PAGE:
FTX founder Sam Bankman-Fried charged with bribing Chinese official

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FTX co-founder, Sam Bankman-Fried, faces a 13th criminal charge for bribing Chinese government officials with $40 million worth of cryptocurrency, according to federal prosecutors.

The new indictment alleges that Bankman-Fried attempted to bribe Chinese officials to unfreeze accounts belonging to his hedge fund, Alameda Research, which held over $1 billion worth of digital assets frozen by the Chinese government. The accounts were released after a payment was made from Alameda's main trading account to a private cryptocurrency wallet.

Bankman-Fried has already pleaded not guilty to eight counts of fraud and conspiracy and has not yet been arraigned on five others. He is out on a $250 million bond but faces severe restrictions on his internet access.

Judge Lewis A. Kaplan has approved new bail conditions that allow Bankman-Fried to use only two electronic devices – a closely monitored laptop and a phone for voice calls and texts. He is otherwise prohibited from using any other electronic devices that permit chat or voice communication or smart devices with internet access.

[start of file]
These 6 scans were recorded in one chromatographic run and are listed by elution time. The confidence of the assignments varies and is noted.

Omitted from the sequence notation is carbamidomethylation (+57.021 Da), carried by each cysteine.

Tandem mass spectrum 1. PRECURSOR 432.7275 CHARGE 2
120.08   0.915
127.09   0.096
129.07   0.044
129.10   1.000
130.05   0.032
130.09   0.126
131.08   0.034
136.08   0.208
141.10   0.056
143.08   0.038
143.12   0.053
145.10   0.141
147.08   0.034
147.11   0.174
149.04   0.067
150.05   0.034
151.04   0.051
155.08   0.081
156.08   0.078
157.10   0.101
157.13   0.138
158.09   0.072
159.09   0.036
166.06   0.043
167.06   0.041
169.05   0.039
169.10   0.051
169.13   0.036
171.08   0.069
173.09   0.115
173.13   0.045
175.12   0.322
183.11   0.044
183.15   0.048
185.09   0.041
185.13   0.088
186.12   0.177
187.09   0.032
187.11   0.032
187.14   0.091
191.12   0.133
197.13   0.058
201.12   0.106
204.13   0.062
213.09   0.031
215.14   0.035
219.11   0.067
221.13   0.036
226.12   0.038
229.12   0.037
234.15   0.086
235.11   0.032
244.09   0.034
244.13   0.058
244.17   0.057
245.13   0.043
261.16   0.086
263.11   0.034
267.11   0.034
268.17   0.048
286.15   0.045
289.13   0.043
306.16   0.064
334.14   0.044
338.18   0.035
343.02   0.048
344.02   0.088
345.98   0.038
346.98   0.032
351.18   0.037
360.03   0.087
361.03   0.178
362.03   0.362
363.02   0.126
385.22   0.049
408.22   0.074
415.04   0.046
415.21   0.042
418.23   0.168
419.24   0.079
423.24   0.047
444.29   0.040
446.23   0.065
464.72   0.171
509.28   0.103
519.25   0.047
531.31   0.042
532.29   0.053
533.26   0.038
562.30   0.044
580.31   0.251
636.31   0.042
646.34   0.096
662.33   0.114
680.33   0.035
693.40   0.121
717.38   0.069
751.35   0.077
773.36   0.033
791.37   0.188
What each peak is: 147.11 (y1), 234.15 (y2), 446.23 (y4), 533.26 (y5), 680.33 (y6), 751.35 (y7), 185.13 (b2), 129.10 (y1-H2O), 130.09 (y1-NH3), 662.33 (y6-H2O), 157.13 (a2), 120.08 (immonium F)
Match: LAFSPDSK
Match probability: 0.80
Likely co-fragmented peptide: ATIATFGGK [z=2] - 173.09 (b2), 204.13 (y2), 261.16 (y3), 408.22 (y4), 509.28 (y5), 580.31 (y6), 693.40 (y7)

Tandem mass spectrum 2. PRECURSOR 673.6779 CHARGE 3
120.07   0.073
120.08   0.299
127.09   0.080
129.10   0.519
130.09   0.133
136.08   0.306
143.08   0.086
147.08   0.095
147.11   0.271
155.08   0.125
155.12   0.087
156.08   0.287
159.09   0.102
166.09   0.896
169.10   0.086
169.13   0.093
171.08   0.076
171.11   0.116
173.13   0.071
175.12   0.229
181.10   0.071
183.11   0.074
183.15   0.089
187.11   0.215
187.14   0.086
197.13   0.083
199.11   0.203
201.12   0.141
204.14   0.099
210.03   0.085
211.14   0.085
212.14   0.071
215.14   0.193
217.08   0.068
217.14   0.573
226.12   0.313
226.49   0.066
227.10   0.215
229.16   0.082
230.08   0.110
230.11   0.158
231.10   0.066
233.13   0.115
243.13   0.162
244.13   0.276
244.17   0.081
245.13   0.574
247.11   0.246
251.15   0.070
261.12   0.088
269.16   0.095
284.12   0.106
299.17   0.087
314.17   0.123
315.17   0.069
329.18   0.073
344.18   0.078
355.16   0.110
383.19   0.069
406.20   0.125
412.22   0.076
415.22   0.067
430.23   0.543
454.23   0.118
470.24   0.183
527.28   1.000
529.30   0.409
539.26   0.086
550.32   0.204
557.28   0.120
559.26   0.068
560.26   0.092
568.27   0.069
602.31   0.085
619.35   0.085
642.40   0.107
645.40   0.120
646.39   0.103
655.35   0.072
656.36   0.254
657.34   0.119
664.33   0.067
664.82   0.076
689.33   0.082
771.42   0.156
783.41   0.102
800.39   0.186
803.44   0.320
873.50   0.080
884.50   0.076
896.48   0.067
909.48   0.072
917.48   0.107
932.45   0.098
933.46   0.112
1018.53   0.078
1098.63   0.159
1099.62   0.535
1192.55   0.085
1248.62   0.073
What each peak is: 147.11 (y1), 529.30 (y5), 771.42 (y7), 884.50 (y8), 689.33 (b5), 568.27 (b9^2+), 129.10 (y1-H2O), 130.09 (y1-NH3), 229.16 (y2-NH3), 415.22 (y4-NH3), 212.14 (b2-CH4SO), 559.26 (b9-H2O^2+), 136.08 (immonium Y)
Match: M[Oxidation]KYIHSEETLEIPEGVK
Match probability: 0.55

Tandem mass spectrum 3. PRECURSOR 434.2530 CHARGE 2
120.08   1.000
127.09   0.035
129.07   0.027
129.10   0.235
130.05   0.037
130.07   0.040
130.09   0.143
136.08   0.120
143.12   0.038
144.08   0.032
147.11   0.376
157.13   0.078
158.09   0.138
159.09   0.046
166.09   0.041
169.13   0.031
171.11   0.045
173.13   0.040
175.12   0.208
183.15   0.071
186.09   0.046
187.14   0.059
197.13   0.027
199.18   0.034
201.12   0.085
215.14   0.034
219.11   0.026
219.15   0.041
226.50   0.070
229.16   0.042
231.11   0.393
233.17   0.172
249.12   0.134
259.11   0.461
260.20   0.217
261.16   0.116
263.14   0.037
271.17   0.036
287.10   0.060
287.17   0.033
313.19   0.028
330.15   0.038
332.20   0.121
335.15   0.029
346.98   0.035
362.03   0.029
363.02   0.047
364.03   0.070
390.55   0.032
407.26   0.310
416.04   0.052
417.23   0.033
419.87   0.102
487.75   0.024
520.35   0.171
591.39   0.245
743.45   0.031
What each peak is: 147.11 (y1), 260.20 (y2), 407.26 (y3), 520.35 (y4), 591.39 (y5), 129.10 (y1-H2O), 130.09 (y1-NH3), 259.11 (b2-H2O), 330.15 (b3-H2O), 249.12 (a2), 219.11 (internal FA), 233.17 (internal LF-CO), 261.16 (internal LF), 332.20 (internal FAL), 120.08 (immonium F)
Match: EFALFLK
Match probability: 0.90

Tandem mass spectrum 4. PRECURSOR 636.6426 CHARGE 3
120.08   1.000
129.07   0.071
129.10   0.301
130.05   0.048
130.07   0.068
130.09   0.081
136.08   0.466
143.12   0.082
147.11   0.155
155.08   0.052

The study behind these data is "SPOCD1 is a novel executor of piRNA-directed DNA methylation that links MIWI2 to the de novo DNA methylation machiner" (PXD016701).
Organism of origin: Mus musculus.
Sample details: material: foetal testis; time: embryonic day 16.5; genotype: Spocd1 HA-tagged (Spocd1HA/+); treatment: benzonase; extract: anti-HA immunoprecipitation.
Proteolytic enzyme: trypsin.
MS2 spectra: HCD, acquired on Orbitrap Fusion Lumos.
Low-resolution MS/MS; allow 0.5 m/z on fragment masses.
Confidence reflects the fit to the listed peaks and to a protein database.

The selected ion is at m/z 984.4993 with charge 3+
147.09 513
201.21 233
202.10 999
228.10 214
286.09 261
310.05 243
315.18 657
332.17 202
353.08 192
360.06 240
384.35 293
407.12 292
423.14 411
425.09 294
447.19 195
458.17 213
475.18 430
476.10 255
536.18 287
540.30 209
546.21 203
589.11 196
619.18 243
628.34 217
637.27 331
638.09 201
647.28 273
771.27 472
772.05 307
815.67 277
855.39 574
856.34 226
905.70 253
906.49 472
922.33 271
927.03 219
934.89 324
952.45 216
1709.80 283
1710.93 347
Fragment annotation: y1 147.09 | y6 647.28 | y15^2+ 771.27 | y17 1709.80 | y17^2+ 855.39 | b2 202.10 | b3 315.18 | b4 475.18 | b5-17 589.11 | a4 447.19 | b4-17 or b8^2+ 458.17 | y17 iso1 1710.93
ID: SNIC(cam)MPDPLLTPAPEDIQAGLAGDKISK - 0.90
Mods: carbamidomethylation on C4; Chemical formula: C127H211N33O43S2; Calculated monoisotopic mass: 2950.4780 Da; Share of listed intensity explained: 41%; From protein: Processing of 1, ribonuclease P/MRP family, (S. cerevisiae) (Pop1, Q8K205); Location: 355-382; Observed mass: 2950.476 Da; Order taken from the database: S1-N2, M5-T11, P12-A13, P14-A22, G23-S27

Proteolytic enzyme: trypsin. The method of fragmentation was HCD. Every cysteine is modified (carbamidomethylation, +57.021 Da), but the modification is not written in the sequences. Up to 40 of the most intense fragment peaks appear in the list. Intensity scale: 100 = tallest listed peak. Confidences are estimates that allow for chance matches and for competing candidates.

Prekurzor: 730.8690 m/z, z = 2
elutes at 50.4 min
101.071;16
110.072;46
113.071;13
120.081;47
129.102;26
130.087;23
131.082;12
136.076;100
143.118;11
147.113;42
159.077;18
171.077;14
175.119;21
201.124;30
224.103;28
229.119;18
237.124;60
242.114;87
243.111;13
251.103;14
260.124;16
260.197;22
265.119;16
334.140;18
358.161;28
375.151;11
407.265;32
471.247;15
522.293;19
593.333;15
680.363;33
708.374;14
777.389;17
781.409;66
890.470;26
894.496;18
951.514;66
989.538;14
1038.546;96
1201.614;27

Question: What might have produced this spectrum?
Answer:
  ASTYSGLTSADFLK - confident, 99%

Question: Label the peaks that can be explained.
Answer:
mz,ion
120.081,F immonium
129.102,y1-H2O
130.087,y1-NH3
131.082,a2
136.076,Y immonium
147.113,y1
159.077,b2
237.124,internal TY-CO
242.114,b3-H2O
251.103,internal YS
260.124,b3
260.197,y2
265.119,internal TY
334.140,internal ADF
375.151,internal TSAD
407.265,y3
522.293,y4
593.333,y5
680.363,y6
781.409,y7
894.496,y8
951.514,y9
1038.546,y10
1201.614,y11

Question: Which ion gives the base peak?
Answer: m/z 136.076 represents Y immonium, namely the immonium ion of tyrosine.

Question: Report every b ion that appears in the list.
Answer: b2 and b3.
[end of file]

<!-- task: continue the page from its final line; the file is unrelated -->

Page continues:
The laptop is under his legal team's control and has access only to a handful of news websites and services like Netflix, Doordash, and Gmail. Bankman-Fried is permitted to use a VPN only for the purpose of accessing a database to help prepare his defense, and he will be supervised by someone from his legal team when doing so.

The charges against Bankman-Fried are part of what prosecutors have characterized as one of the biggest financial frauds in US history. They allege that Bankman-Fried orchestrated a massive scheme, stealing deposits from his cryptocurrency exchange FTX, to finance risky bets at his hedge fund, funnel contributions to American politicians, and underwrite a luxury lifestyle for himself and his employees in the Bahamas. FTX was once one of the biggest platforms for trading digital assets before it collapsed into bankruptcy in November.

Bankman-Fried's former business partners Gary Wang, Caroline Ellison, and Nishad Singh have pleaded guilty to numerous charges and are cooperating with investigators.

If convicted on all counts, Bankman-Fried could face more than 155 years in prison.

A trial has been scheduled for October. Bankman-Fried is currently under house arrest at his parents' home in Palo Alto, California, where his movements are heavily restricted.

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